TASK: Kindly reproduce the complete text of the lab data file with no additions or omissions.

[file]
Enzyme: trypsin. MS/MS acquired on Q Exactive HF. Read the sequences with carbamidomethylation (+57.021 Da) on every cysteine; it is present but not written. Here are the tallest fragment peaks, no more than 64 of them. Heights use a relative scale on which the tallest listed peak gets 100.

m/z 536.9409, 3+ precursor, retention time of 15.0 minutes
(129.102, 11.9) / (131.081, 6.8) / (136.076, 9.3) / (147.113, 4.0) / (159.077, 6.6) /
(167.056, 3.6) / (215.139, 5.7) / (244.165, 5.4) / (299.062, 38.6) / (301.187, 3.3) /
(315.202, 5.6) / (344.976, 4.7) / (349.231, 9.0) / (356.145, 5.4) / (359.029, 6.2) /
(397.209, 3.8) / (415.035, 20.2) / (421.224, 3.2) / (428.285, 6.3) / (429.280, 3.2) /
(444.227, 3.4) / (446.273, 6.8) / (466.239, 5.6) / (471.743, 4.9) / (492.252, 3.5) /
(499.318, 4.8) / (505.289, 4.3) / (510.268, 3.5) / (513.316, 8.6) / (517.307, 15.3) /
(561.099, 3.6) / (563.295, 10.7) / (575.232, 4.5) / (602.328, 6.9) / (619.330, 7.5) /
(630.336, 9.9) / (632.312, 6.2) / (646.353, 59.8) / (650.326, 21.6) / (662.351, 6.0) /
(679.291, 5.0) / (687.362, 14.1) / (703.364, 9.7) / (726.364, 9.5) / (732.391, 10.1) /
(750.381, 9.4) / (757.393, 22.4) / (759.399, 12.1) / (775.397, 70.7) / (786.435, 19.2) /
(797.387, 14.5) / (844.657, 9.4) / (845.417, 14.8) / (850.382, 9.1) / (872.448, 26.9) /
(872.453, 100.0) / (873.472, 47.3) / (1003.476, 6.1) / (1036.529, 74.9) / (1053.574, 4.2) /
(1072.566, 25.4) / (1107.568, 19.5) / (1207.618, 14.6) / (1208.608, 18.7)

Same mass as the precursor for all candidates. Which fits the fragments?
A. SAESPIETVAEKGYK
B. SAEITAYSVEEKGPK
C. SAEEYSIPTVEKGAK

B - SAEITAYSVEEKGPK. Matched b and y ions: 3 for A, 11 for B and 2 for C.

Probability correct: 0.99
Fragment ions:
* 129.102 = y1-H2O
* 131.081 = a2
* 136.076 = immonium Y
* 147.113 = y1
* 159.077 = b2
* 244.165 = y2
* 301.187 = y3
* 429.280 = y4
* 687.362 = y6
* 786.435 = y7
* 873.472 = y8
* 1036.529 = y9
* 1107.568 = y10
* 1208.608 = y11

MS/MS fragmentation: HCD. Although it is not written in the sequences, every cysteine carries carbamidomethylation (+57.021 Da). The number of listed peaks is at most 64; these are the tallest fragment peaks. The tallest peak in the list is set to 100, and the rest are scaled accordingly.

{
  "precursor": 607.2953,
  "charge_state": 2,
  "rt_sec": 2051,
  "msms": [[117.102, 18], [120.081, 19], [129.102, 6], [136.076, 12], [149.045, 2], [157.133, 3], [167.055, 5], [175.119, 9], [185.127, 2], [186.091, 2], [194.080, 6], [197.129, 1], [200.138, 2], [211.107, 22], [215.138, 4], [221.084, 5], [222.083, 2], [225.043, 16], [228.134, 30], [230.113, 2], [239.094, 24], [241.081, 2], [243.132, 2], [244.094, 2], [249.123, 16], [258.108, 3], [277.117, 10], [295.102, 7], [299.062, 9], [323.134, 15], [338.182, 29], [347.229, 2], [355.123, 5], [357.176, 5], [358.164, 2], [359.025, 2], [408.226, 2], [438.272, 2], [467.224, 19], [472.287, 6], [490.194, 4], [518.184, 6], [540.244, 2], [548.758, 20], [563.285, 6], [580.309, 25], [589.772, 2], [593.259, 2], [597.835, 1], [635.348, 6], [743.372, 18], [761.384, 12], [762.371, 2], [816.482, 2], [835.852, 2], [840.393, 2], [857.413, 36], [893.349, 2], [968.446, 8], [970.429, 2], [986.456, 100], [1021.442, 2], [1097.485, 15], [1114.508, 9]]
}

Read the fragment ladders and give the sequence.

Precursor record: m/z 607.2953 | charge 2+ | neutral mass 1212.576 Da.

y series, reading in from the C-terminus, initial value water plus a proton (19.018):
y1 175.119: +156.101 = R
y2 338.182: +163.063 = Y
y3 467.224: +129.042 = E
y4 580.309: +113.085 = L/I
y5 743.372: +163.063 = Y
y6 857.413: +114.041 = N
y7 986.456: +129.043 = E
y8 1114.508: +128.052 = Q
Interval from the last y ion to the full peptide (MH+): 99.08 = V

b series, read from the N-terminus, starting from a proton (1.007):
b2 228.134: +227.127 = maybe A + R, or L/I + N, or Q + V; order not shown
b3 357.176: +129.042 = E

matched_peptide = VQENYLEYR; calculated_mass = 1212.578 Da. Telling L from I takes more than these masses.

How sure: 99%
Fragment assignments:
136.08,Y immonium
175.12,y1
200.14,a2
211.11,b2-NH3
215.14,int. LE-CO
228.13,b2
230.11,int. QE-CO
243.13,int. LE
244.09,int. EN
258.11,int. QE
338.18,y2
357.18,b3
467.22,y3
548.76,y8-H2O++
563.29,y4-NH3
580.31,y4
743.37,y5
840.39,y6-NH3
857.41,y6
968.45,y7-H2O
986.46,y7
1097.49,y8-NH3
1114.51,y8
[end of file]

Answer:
Enzyme: trypsin. MS/MS acquired on Q Exactive HF. Read the sequences with carbamidomethylation (+57.021 Da) on every cysteine; it is present but not written. Here are the tallest fragment peaks, no more than 64 of them. Heights use a relative scale on which the tallest listed peak gets 100.

m/z 536.9409, 3+ precursor, retention time of 15.0 minutes
(129.102, 11.9) / (131.081, 6.8) / (136.076, 9.3) / (147.113, 4.0) / (159.077, 6.6) /
(167.056, 3.6) / (215.139, 5.7) / (244.165, 5.4) / (299.062, 38.6) / (301.187, 3.3) /
(315.202, 5.6) / (344.976, 4.7) / (349.231, 9.0) / (356.145, 5.4) / (359.029, 6.2) /
(397.209, 3.8) / (415.035, 20.2) / (421.224, 3.2) / (428.285, 6.3) / (429.280, 3.2) /
(444.227, 3.4) / (446.273, 6.8) / (466.239, 5.6) / (471.743, 4.9) / (492.252, 3.5) /
(499.318, 4.8) / (505.289, 4.3) / (510.268, 3.5) / (513.316, 8.6) / (517.307, 15.3) /
(561.099, 3.6) / (563.295, 10.7) / (575.232, 4.5) / (602.328, 6.9) / (619.330, 7.5) /
(630.336, 9.9) / (632.312, 6.2) / (646.353, 59.8) / (650.326, 21.6) / (662.351, 6.0) /
(679.291, 5.0) / (687.362, 14.1) / (703.364, 9.7) / (726.364, 9.5) / (732.391, 10.1) /
(750.381, 9.4) / (757.393, 22.4) / (759.399, 12.1) / (775.397, 70.7) / (786.435, 19.2) /
(797.387, 14.5) / (844.657, 9.4) / (845.417, 14.8) / (850.382, 9.1) / (872.448, 26.9) /
(872.453, 100.0) / (873.472, 47.3) / (1003.476, 6.1) / (1036.529, 74.9) / (1053.574, 4.2) /
(1072.566, 25.4) / (1107.568, 19.5) / (1207.618, 14.6) / (1208.608, 18.7)

Same mass as the precursor for all candidates. Which fits the fragments?
A. SAESPIETVAEKGYK
B. SAEITAYSVEEKGPK
C. SAEEYSIPTVEKGAK

B - SAEITAYSVEEKGPK. Matched b and y ions: 3 for A, 11 for B and 2 for C.

Probability correct: 0.99
Fragment ions:
* 129.102 = y1-H2O
* 131.081 = a2
* 136.076 = immonium Y
* 147.113 = y1
* 159.077 = b2
* 244.165 = y2
* 301.187 = y3
* 429.280 = y4
* 687.362 = y6
* 786.435 = y7
* 873.472 = y8
* 1036.529 = y9
* 1107.568 = y10
* 1208.608 = y11

MS/MS fragmentation: HCD. Although it is not written in the sequences, every cysteine carries carbamidomethylation (+57.021 Da). The number of listed peaks is at most 64; these are the tallest fragment peaks. The tallest peak in the list is set to 100, and the rest are scaled accordingly.

{
  "precursor": 607.2953,
  "charge_state": 2,
  "rt_sec": 2051,
  "msms": [[117.102, 18], [120.081, 19], [129.102, 6], [136.076, 12], [149.045, 2], [157.133, 3], [167.055, 5], [175.119, 9], [185.127, 2], [186.091, 2], [194.080, 6], [197.129, 1], [200.138, 2], [211.107, 22], [215.138, 4], [221.084, 5], [222.083, 2], [225.043, 16], [228.134, 30], [230.113, 2], [239.094, 24], [241.081, 2], [243.132, 2], [244.094, 2], [249.123, 16], [258.108, 3], [277.117, 10], [295.102, 7], [299.062, 9], [323.134, 15], [338.182, 29], [347.229, 2], [355.123, 5], [357.176, 5], [358.164, 2], [359.025, 2], [408.226, 2], [438.272, 2], [467.224, 19], [472.287, 6], [490.194, 4], [518.184, 6], [540.244, 2], [548.758, 20], [563.285, 6], [580.309, 25], [589.772, 2], [593.259, 2], [597.835, 1], [635.348, 6], [743.372, 18], [761.384, 12], [762.371, 2], [816.482, 2], [835.852, 2], [840.393, 2], [857.413, 36], [893.349, 2], [968.446, 8], [970.429, 2], [986.456, 100], [1021.442, 2], [1097.485, 15], [1114.508, 9]]
}

Read the fragment ladders and give the sequence.

Precursor record: m/z 607.2953 | charge 2+ | neutral mass 1212.576 Da.

y series, reading in from the C-terminus, initial value water plus a proton (19.018):
y1 175.119: +156.101 = R
y2 338.182: +163.063 = Y
y3 467.224: +129.042 = E
y4 580.309: +113.085 = L/I
y5 743.372: +163.063 = Y
y6 857.413: +114.041 = N
y7 986.456: +129.043 = E
y8 1114.508: +128.052 = Q
Interval from the last y ion to the full peptide (MH+): 99.08 = V

b series, read from the N-terminus, starting from a proton (1.007):
b2 228.134: +227.127 = maybe A + R, or L/I + N, or Q + V; order not shown
b3 357.176: +129.042 = E

matched_peptide = VQENYLEYR; calculated_mass = 1212.578 Da. Telling L from I takes more than these masses.

How sure: 99%
Fragment assignments:
136.08,Y immonium
175.12,y1
200.14,a2
211.11,b2-NH3
215.14,int. LE-CO
228.13,b2
230.11,int. QE-CO
243.13,int. LE
244.09,int. EN
258.11,int. QE
338.18,y2
357.18,b3
467.22,y3
548.76,y8-H2O++
563.29,y4-NH3
580.31,y4
743.37,y5
840.39,y6-NH3
857.41,y6
968.45,y7-H2O
986.46,y7
1097.49,y8-NH3
1114.51,y8